24 AUGUST 1878, Page 4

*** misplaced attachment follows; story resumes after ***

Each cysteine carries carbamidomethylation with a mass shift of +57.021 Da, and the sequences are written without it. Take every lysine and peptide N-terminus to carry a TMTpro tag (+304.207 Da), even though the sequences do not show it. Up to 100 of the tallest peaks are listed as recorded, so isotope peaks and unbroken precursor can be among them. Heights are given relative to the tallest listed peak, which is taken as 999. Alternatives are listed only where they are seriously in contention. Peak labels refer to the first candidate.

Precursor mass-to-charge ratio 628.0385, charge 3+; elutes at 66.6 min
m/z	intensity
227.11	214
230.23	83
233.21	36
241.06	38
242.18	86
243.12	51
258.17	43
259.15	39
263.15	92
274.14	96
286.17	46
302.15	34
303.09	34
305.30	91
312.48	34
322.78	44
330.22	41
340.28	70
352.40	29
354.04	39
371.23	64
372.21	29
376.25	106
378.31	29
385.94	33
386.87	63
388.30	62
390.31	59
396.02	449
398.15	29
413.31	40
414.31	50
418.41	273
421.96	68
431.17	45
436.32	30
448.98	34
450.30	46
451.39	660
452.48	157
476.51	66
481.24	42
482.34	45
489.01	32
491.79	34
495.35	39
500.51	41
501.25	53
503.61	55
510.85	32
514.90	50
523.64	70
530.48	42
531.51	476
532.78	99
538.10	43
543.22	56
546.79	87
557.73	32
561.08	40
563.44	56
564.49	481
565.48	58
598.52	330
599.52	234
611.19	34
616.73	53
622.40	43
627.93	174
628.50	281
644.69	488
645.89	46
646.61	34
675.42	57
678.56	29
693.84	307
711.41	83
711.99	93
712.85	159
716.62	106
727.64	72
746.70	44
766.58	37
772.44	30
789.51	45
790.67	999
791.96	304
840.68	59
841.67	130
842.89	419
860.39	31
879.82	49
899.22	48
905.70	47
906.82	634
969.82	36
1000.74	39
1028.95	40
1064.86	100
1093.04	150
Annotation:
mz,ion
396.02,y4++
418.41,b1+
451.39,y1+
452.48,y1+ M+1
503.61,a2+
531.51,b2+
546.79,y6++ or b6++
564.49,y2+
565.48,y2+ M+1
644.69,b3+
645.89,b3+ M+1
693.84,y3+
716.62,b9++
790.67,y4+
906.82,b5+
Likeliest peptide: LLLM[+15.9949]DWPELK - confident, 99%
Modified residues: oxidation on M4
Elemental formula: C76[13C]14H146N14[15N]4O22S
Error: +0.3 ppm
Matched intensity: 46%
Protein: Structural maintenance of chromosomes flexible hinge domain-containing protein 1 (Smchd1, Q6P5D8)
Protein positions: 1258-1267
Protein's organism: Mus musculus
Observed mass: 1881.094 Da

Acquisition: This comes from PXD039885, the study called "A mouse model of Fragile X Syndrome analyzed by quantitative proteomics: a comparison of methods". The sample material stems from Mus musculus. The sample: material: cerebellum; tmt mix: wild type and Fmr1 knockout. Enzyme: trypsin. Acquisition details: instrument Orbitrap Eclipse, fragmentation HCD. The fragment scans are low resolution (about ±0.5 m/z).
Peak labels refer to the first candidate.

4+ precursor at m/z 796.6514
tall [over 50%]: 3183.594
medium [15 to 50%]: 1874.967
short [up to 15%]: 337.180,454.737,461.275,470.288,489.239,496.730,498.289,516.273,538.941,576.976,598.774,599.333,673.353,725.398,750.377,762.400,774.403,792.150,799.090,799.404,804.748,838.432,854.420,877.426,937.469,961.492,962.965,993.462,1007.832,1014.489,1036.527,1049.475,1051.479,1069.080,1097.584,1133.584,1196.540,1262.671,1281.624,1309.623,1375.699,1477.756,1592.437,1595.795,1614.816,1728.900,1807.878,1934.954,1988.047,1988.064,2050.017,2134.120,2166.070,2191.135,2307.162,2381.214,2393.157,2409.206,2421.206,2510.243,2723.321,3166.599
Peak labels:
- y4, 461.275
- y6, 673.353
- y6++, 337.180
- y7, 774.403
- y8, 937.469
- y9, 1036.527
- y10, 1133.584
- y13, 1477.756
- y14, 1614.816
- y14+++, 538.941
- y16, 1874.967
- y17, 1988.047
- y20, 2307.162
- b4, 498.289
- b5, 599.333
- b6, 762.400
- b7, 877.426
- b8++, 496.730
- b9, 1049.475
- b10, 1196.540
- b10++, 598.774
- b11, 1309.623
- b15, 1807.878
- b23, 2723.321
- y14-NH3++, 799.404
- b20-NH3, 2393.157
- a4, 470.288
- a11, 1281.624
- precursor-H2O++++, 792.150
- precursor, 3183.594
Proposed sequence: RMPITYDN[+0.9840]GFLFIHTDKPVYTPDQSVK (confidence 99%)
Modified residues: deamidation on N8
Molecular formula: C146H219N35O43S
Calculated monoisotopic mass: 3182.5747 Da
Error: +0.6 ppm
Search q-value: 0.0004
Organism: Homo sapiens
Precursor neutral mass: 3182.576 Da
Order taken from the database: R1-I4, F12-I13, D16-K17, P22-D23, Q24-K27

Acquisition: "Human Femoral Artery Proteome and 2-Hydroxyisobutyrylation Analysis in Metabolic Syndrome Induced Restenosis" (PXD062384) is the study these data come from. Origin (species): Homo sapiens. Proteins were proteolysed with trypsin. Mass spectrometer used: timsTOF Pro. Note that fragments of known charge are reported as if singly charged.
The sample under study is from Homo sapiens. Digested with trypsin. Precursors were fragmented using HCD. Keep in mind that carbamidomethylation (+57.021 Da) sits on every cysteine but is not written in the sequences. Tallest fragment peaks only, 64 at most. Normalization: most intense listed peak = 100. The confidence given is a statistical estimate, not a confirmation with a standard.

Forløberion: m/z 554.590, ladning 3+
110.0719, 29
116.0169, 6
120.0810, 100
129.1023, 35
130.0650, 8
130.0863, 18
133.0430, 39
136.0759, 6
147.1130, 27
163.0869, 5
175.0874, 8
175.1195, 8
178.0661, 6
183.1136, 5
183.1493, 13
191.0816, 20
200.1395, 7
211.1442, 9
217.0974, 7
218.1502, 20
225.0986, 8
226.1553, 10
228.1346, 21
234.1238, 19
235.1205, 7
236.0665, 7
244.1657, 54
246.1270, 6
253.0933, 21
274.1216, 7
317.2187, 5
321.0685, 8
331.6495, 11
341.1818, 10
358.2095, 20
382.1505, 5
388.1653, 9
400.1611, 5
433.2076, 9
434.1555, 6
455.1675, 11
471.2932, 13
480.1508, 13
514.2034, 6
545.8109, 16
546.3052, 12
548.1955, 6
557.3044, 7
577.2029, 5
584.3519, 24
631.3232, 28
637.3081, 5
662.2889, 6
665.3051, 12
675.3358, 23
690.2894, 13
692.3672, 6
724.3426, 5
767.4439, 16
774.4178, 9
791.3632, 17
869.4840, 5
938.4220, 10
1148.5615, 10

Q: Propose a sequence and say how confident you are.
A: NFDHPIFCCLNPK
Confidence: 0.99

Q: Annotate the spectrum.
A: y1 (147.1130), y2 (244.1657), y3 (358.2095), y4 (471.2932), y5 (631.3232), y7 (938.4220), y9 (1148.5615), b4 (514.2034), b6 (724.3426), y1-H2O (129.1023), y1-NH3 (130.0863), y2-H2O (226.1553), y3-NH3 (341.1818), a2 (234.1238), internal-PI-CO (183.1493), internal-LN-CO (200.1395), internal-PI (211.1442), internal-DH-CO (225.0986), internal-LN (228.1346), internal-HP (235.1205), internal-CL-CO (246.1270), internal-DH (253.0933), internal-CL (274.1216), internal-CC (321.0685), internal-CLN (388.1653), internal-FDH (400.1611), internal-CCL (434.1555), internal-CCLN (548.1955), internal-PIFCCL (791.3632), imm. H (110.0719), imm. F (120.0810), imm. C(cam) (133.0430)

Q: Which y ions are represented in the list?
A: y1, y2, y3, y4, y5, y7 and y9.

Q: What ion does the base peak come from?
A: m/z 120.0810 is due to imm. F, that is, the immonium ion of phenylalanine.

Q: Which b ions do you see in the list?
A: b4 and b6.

ONE of the most interesting features in the Ministerial speeches at the Liverpool banquet on Wednesday, was the unconscious sort of way in which Mr. Cross betrayed the strategy and tenacity of purpose with which Lord Beaconsfield had managed his Cabinet during the anxious year and a half of which Mr. Cross spoke with so much pathos. At first evidently, in Mr. Cross's own mind at least, the danger ahead was Turkish obstinacy. He speaks of the pertinacity with which Turkey declined to accept the final decision of Europe in a tone which marks clearly his own genuine alarm and vexation. "From the time that we failed in inducing Turkey to yield to the remonstrances of Europe, without having recourse to arms, the difficulties increased almost day by day. Owing to the obstinacy of Turkey, unfortunately, she would not yield." Mr. Cross forgets to say why,—forgets that the Prime Minister's published speeches were the most open encouragement to Turkey not to yield ; that Lord Salisbury went with instructions, which were openly communicated to the Turkish Minister in England, declaring that in no case would England use force to compel her to yield ; and that whatever vexation he himself may have felt at her obstinacy, the Turks had the best right to conjecture that that vexation was not shared by Lord Beaconsfield. But Mr. Cross puts it in the mildest fashion :—" We thought at that time that it was our duty to uphold the right of Treaties, and to show Europe that we at all events were determined not to break them." One can see Lord Beaconsfield, having encouraged Turkey to resist by the tone of his own speeches and the emphatic instructions against using force with which Lord Salisbury went to Con- stantinople, listening to the chafing of his colleagues at the obstinacy of Turkey with a good deal of amusement and good- nature, but just interposing the remark that annoying as it was, still we must not set the example of breaking treaties by lending the slightest encouragement to the policy of menace. That having been safely settled, and his colleagues being bound over to neutrality for the time, the next phase of the discus- sion came. Russia, of course, proceeded to use force, as she was bound to do,—bound by the pressure of Russian feeling, bound by the duty which she had assumed of putting an end to the foul oppression which had caused her intervention. But now it was Russia who appeared as the breaker of Treaties, and Lord Beaconsfield got the consent of his whole Cabinet to the strong censure passed by Lord Derby on that most just proceeding. And from that moment, it is evident that Russia became more and more, under Lord Beaconsfield's spell, the only source of difficulty, the only foe, the only danger, in the eyes of the British Cabinet, till at last the two Members of it who still saw that Turkey was the origin and root of the evil, were weeded out, and the Cabinet became quite united in the conviction that their only national mission was to thwart the designs of Russia, even at the cost of saving and protecting the most active sources of evil in Turkey. It is amusing to note how Mr. Cross, in his history, slides away from his indignation against the obstinacy of Turkey, into his sense of the duty of strict neutrality, and then round to a neutrality most hostile in spirit to Russia, till he lands himself in exultation at the Government's having determined "to strengthen the bonds with Turkey," — Turkey the obstinate and infatuated, who would not listen to Europe in 1876, and is not listening to us now, for all these bonds,—" in order to prevent her being further attacked." The very man who had seen so thoroughly that Turkey was attacked because she refused to mend her ways in anything, is now eager to ally us with her, though she shows not a sign of repentance or reform. Well, but Mr. Cross went on to urge, "We thought it right to take the strongest security we could get, in order that, as the voice of England had been heard in the Councils of Europe, and heard with effect, so for the future, for the first time, the voice of England might be heard in the Council-chamber of the Sultan, not as a matter of form, but as a matter of treaty-right, in order that we might bring about, if we could, by that means, that which I am quite sure you will join with me in thinking is an enterprise worthy of a great, high-spirited, free, and ennobled people,—namely, to improve the government of these Turkish provinces, some of the fairest pro- vinces of the earth ; and that this should be done by means of England is, at all events in my opinion, a matter worthy of rejoicing." No doubt, if it is to be done. But just consider Mr. Cross's reasoning. He congratulates his audience that England's voice had been "heard in the Councils of Europe, and heard with effect." Yes, but in the first place, the Council-chamber of Europe is not the Council-chamber of the Sultan, as the Congress had the best reason to know ; and reasonable ideas have a much better chance in the Council-chamber of Europe than they have in the Council- chamber of the Sultan, as the Conference of Constantinople sufficiently proves. And in the next place, according to all the three Lancashire Ministers, speaking with one accord, how was the influence attaching to "the voice of England in the Councils of Europe" won ? It was won, they say, by preparing for war. It was won by the vote of the six millions, and the spending of the six millions on Army and Navy, and the evidence of willingness to spend much more than six millions. Well, if that be so, we suppose Mr. Cross looks to the gaining of influence "for the first time" in the Council-chamber of the Sultan by the same means. The atmosphere of that Council-chamber is certainly much more of a "resisting medium" than the atmosphere of the Council-chamber at Berlin. The Powers, when united, are reason itself, compared with Turkey. Even when they speak with one voice, and commission Austria to execute their will with her arm, Turkey does not count the cost of resistance. She resists just as if there had been no agreement at Berlin at all, and pours forth torrents of Mahommedan blood to prevent the will of Europe, accepted by herself, from being obeyed. Clearly, then, if we are to get the same influence in the Council-chamber of the Sultan as we had in the Council-chamber of Europe, it must be by a still more vigorous use of the same means,—the strengthening of the Army, the strengthening of the Navy, and the exhibition of a firm will to use both, if needful, rather than be foiled. Is that what Mr. Cross wishes As far as possible from it. He talks of putting off our armour almost before we have put it on. He talks of the peace as durable, and of a peace expenditure as our next aim. He wants to reduce taxation not only to the level at which it stood when the Government came into office, but "below it." After this cheap achievement of glory by virtue of a Treaty which cost promises only, and which gained us Cyprus, he is proposing to rest on our laurels and court commercial prosperity. He is reckless of the thousand miles of impracticable frontier we have engaged to defend against Russia ; still more reck- less of the cost of the gigantic reforms into which nothing but the steady pressure of an iron hand would ever force Turkey. He wants to have all the glory of a grandiose policy, and none of the burdens of it. He wants to combine the attractions of menace with the attractions of gain, and so to turn the menace into brag. We had always given Mr. Cross credit for at least a serious purpose as a Minister. But we confess that his speech at Liverpool makes us very doubtful whether he is not as completely under the glamour of the wizard's spell, as any of his brother Ministers. It is not creditable to a Minister who has just advised such a convention as our Convention with Turkey, to be turning his mind at 011C8 towards those ends which, by a very different policy, the Government might have had within its grasp, but which are as inconsistent with our new engagements as ease and gain were inconsistent with the labours of Hercules. The present Ministry, not satisfied with a policy of glory, appears to desire also all the fruits of a policy of non - interference. It cannot have both. It might have said, if it pleased, "How happy could I be with either !" but now that it has chosen its partner, it should stick to her, and not try to play the political bigamist, and associate at once with both.